El Salvador and the U.S.

6.3 million people live in El Salvador. The Salvadoran diaspora as of 2016 was 2.2 million, of which 1.4 million lived in the U.S., not including children born here. It is the largest Central American group in the U.S. Starting with a 94,000 base in 1980, on average about 40,000 Salvadoreans have entered the U.S. annually.

As of 2010, 30% of Salvadoreans in the U.S. were American citizens. 24% spoke English “very well.” Of those 25 years or older, 54% did not complete high school. Roughly 500,000 were undocumented.

A civil war begun in the 1970s displaced one million internally and to neighboring countries. The United States heavily supported the military in part to eliminate the risk of communism. Peace accords formally ended the civil war in 1992. Two earthquakes occurred in 2001. Salvadorean waves in emigration to the U.S., under “temporary protected status,” happened in the 1990s and after the earthquakes.

The Trump administration has said it will remove this status from about 200,000 persons in the U.S. Further, the Justice Department under the direction of Attorney General Jeff Sessions determined that domestic and gang violence no longer constitute grounds for asylum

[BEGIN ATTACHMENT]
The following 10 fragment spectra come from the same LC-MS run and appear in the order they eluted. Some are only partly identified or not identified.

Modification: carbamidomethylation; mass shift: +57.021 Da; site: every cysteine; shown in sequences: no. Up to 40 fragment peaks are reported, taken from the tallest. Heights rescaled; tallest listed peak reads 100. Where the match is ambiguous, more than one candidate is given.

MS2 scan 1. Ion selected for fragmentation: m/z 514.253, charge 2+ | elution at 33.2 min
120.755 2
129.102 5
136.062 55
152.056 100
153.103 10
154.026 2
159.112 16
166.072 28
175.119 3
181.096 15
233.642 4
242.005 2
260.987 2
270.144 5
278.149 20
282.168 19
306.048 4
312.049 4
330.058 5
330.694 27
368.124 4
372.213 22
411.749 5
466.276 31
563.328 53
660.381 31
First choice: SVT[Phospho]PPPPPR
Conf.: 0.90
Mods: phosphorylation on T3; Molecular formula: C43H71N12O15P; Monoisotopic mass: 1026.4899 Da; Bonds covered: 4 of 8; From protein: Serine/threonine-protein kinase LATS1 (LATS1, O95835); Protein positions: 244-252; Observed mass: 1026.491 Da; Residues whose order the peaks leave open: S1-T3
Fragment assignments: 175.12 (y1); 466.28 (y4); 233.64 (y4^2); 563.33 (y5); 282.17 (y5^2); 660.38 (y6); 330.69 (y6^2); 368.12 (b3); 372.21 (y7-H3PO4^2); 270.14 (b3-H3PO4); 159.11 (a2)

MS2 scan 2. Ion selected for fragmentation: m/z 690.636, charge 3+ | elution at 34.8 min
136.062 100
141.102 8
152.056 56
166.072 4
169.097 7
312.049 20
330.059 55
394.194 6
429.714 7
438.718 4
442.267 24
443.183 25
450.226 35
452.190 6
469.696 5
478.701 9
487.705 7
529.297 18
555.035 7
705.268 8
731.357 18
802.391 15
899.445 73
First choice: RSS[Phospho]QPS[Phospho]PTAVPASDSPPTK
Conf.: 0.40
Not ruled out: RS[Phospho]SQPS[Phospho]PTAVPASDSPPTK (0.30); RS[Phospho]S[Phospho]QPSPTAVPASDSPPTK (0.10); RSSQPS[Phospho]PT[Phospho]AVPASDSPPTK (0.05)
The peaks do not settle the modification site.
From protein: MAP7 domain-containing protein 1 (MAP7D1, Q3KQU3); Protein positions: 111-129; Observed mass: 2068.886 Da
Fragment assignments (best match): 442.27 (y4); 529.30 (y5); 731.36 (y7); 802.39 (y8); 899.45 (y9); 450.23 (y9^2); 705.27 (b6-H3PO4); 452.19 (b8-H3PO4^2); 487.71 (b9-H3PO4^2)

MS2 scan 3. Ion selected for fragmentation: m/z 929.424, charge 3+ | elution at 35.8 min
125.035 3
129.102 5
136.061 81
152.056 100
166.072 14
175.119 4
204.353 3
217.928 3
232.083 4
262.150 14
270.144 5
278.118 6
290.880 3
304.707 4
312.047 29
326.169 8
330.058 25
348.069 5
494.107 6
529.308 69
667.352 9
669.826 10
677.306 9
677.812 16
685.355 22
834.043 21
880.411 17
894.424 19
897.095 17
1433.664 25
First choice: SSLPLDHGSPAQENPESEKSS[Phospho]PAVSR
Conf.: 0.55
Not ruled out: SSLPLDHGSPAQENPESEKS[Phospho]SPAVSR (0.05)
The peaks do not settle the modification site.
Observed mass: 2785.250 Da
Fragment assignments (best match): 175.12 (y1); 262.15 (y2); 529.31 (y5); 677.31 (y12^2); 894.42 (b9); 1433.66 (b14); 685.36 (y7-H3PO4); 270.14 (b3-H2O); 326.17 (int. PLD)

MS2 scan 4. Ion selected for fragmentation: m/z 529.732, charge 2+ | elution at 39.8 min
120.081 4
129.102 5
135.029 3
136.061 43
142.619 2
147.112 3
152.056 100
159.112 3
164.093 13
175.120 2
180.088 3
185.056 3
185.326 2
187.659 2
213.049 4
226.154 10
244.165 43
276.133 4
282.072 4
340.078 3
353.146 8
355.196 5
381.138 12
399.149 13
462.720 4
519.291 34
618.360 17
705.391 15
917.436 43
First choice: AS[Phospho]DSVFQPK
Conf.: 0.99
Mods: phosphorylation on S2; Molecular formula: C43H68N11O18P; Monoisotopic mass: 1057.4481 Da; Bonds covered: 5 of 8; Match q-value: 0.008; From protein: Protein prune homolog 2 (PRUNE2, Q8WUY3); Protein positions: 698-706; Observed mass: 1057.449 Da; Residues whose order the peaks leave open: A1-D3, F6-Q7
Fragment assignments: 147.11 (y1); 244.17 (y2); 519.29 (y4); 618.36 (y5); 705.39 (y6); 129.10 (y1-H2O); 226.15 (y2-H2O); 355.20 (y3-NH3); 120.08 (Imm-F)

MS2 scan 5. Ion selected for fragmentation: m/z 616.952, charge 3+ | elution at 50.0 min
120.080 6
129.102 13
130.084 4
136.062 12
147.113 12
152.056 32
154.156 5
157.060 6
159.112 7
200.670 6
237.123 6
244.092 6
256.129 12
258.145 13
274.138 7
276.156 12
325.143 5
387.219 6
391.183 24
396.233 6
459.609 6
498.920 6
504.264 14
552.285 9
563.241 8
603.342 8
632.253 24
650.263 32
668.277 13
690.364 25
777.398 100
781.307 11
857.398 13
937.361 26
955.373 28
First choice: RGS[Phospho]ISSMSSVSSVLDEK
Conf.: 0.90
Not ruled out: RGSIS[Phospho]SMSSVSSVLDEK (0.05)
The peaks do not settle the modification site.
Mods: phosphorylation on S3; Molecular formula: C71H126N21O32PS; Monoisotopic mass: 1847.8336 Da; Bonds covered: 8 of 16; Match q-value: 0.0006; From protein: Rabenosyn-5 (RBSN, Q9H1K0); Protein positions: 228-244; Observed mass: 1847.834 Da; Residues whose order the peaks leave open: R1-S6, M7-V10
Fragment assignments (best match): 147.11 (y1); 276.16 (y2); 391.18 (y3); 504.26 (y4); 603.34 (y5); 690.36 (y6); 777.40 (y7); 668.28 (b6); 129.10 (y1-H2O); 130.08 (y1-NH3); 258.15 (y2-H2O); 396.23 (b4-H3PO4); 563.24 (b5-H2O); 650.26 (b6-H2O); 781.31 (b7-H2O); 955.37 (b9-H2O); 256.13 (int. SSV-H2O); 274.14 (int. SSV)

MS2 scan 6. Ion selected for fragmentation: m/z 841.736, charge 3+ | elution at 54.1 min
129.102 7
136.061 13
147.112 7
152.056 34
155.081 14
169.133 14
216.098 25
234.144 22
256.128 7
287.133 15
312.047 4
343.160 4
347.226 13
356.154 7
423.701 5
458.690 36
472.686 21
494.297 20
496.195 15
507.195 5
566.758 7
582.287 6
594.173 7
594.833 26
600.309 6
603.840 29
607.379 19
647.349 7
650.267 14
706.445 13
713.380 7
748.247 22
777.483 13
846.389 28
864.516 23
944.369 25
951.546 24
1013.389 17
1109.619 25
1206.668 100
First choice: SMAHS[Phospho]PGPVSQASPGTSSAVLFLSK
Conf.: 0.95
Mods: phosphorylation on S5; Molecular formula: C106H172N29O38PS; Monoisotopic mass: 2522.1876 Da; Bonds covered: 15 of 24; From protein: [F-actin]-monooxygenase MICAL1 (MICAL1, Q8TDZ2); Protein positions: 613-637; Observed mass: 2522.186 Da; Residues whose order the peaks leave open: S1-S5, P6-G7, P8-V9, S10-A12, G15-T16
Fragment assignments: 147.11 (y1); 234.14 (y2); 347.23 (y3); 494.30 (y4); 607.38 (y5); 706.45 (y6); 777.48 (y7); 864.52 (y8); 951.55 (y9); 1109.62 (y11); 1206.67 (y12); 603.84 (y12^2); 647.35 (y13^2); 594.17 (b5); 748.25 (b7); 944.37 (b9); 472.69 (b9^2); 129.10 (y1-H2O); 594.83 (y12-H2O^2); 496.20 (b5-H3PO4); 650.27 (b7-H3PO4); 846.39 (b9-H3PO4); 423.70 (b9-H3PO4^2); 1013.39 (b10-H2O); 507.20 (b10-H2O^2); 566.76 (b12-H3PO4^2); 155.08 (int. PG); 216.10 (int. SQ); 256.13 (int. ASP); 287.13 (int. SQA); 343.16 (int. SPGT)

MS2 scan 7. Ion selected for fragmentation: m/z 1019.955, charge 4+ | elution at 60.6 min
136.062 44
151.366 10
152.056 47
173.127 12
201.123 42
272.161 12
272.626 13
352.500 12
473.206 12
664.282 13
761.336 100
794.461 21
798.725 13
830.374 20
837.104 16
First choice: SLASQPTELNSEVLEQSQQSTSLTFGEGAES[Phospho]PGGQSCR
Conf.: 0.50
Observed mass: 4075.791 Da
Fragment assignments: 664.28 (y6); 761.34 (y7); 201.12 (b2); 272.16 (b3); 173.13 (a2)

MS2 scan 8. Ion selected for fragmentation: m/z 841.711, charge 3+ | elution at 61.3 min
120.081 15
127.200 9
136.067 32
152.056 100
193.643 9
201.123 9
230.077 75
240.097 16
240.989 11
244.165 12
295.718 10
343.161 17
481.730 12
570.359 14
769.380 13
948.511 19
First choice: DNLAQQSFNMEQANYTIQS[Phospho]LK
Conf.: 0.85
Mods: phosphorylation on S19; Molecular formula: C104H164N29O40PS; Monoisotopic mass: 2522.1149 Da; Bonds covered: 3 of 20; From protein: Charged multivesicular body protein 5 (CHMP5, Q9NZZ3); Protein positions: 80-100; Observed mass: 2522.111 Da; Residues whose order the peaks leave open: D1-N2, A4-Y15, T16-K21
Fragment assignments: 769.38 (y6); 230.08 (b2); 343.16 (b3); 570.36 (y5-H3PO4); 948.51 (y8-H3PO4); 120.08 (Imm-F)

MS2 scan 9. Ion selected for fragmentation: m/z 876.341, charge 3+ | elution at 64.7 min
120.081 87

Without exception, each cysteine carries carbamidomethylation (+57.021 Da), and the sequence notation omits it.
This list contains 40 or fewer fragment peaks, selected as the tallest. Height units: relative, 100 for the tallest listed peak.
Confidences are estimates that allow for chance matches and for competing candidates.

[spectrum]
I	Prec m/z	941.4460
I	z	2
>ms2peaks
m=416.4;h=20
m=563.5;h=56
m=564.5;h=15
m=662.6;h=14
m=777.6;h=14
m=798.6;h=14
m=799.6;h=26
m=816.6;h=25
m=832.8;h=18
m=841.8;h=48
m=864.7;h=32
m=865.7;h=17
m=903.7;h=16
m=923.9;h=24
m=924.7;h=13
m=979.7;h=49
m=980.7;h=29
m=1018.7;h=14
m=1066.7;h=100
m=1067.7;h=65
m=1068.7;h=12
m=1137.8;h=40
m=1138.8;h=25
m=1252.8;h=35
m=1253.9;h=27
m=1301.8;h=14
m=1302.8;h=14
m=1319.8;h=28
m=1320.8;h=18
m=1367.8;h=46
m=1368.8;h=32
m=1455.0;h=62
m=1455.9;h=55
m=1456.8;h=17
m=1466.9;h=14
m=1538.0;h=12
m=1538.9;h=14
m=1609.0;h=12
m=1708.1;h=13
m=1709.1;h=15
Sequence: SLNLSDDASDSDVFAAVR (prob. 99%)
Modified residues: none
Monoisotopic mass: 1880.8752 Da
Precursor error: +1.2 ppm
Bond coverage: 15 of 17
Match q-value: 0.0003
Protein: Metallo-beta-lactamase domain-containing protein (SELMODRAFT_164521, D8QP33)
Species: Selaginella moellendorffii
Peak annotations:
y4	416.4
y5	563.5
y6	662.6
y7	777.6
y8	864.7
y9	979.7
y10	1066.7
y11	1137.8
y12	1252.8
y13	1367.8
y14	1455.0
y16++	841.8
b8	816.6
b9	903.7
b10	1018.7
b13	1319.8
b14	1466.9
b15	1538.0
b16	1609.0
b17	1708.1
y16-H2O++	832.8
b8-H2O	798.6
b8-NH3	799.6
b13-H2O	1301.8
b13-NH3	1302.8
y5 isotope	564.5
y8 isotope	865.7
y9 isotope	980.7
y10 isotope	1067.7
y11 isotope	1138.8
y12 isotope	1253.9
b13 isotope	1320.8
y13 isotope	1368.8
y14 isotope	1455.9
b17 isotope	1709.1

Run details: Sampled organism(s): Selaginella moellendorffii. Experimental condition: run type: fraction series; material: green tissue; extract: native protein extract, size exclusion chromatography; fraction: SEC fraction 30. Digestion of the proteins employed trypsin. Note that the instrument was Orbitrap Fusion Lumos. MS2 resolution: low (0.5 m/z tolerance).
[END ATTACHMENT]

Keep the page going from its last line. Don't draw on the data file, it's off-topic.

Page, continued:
The 1992 Peace Accords did not improve life for most Salvadorans. The quarter-century since has seen worsening living conditions, widening inequality, and an economy artificially sustained by the remittances that Salvadorans abroad, mostly in the United States, send regularly to their families. These remittances—which totaled US $5 billion in 2017, roughly one-fifth of the country’s gross domestic product, according to World Bank data—help keep the Salvadoran economy afloat.

The civil war left behind a militarized society with most of its population unable to earn enough to survive, creating fertile recruitment ground for drug cartels and various organized-crime groups. Furthermore, deportations of Salvadorans from the United States, which started in the 1980s and accelerated in the 1990s, significantly exacerbated violent trends in the country. Deportees included young Salvadorans who had formed gangs in the United States—their way of navigating life in inhospitable neighborhoods—contributing to a perfect storm that allowed these activities to proliferate back in El Salvador.

it is likely that in the absence of major changes in the country, Salvadorans will continue to migrate.

From the Migration Policy Institute here.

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